Its November and in Ohio that means SLOW DOWN drivers

Discussion in 'Random Ramblings' started by chickchoon1, Nov 29, 2014.

  1. chickchoon1

    chickchoon1 Chillin' With My Peeps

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    when you're out dusk-dawn and especially near wooded areas. People have their heads too full of themselves and aside from causing deer misery they could get themselves/their vehicles damaged.Got another roadkill doe this a.m. that was probably 3-4 hrs in but am soooo sick of seeing waste and am learning to, thanks to neighbor n my son to process. Have a few chunks in freezer from the last roadkill 3 wks ago so will have a several meals worth now. I am very very grateful for the food but am heartbroken so many humans leave the meat to rot. Point is....SLOW DOWN......not that important to pick up your pizza or get to work 5 minutes earlier or whatever I have heard people say. Venison has proved very good tho!
     
  2. I agree. Pretty much anywhere in the North--if there is snow, cut your speed by half!
     
  3. chickchoon1

    chickchoon1 Chillin' With My Peeps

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    I can understand keeping speed up on the freeways but if you are on a highway/rural rds/byway(whatever that is but...) and there are trees less than 20' from road(snow or NOT) and its Nov-Jan try to think a touch harder on what can happen. Granted I have lived here decades but even longtime people here are in too much hurry(it seems).On my rd.people whiz by appx. 50 without too much damage, usually, but this time of year its a given(thats what I learned) that deer cross in volume and often and I don't see what the problem with slowing to 40 and watching the road extremely well would hurt. VENT.I learned to slow down because going to work at 3 am showed me where deer cross and when having slowed down to 45 I still managed to get my car "kicked" by crossing deer. Twice.They made it across JUST in time to do that. Its processed now and in the freezer/etc so hope to calm down.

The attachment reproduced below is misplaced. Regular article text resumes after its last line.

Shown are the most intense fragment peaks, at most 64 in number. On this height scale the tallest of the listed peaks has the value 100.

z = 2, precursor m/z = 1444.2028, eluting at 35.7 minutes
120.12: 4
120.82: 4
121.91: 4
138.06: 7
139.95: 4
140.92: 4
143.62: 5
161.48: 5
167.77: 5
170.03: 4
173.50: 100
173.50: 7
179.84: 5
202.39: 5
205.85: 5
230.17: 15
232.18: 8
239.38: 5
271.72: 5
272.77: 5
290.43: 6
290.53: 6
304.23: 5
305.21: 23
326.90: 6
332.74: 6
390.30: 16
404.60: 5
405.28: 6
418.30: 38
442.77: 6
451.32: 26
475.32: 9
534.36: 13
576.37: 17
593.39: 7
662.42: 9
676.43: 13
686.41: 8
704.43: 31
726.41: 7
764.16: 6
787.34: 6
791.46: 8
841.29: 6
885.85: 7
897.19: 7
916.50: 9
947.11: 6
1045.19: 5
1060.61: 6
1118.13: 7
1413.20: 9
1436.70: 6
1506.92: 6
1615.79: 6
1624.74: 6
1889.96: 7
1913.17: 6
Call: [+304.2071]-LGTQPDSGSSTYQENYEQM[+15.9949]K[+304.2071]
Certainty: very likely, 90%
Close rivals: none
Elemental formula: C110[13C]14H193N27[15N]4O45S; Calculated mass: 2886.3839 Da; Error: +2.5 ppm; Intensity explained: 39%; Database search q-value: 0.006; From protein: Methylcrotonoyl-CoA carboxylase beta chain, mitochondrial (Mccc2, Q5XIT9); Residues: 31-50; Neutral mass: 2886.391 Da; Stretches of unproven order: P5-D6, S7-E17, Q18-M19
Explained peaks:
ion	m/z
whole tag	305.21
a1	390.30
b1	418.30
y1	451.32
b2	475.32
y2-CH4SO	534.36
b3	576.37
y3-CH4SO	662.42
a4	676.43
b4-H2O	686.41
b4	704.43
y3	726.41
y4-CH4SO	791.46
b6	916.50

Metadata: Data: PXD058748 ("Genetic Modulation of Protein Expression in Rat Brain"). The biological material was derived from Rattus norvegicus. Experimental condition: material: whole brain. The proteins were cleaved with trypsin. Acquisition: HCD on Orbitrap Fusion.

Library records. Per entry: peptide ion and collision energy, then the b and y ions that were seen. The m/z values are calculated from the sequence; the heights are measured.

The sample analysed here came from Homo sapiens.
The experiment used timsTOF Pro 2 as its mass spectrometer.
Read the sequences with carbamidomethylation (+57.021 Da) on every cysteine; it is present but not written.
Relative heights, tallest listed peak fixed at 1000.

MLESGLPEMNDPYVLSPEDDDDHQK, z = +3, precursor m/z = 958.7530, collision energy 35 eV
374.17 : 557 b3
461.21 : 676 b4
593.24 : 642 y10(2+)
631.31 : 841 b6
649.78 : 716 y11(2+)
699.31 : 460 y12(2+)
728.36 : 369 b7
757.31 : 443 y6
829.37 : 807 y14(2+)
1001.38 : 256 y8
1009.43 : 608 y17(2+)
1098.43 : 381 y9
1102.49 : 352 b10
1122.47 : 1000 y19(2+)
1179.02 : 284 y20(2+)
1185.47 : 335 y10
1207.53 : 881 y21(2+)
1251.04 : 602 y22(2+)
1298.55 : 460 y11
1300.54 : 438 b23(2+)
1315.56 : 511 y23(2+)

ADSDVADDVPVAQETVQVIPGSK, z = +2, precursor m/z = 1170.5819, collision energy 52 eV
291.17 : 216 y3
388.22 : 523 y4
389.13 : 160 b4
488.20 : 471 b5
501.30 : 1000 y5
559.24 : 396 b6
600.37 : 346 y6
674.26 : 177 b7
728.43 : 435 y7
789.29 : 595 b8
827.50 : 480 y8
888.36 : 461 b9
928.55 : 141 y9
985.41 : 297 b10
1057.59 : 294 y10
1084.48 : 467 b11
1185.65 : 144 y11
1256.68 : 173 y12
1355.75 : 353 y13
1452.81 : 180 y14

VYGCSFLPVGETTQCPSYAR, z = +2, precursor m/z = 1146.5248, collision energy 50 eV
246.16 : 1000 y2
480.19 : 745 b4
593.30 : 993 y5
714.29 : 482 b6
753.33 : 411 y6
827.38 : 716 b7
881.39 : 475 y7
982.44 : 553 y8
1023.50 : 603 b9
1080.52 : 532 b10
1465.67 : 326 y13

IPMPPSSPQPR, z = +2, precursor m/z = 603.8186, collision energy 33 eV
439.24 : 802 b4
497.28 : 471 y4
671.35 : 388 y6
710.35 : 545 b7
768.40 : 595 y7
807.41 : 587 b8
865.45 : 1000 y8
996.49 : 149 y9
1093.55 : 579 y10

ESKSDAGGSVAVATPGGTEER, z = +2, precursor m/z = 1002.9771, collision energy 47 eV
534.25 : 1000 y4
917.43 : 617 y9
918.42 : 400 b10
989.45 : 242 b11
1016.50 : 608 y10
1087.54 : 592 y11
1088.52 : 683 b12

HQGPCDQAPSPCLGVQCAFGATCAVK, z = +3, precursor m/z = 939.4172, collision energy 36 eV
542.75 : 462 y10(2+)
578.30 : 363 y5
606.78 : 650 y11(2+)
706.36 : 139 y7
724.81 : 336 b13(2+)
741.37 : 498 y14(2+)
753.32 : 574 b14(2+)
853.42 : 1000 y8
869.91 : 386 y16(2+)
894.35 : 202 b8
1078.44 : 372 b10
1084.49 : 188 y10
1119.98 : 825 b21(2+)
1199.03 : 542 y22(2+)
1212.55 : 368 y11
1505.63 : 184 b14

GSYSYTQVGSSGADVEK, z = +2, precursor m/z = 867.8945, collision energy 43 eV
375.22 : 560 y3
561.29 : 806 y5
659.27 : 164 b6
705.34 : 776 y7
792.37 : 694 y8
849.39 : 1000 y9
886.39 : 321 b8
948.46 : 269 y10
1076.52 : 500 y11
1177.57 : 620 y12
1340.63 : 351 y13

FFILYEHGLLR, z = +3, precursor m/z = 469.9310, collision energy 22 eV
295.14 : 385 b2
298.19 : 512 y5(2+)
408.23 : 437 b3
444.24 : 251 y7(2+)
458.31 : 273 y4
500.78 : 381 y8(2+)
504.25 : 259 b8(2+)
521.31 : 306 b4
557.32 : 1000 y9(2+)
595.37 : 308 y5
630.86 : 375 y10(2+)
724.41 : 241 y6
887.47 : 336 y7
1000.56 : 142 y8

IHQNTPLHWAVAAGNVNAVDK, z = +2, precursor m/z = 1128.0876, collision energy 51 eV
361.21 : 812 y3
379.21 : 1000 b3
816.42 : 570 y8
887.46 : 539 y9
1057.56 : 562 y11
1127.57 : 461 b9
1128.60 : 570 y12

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  5. Godsgrl

    Godsgrl Ostrich wrangler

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    You can slow down and be careful, but sometimes (quite often) a deer auto collision is just unavoidable. If a buck is hiding in the shadows, then charges out at you at night, well you just can't help it. I'm surely not going to put myself in a ditch or injure someone else trying to miss a deer. I've hit two, and I consider myself a safe driver. They just ran out in front of me and there was nothing I could do.
     
  6. howfunkyisurchicken

    howfunkyisurchicken Overrun With Chickens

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    x2. I've only "hit" one deer, if you can call it that. It wasn't even at night, but midday, around lunch time, bright and sunny out. I was driving down the road, minding my own business, then BAM. I didn't even realize what had happened until I looked in my rear view mirror and saw the deer flopping around in the road. It ran head first into the back door on the drivers side of my car, so I think its pretty safe to say it was his fault. Of course, I still felt terrible. And, there's no loading a deer into the back seat or trunk of my car. Luckily another driver happened along just after it hit me. He put it out of its misery and loaded it into the back of his truck to take home.
    :/
     
  7. chickchoon1

    chickchoon1 Chillin' With My Peeps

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    I DON'T ever swerve to avoid a hit. I have hit many small animals then had to kill them manually so I get the not swerving part. I see deer hits often on my route home in 35 mph areas that are(should be) well known for deer crossings. More often than not people are preoccupied and its imperative to pay attention this time of year especially.Had to process another hit last week and although I am grateful for the meat, peoples impatience is obvious on this particular road. I watch it daily.Nothing to be done about it but hope people can learn rural driving as I have.
     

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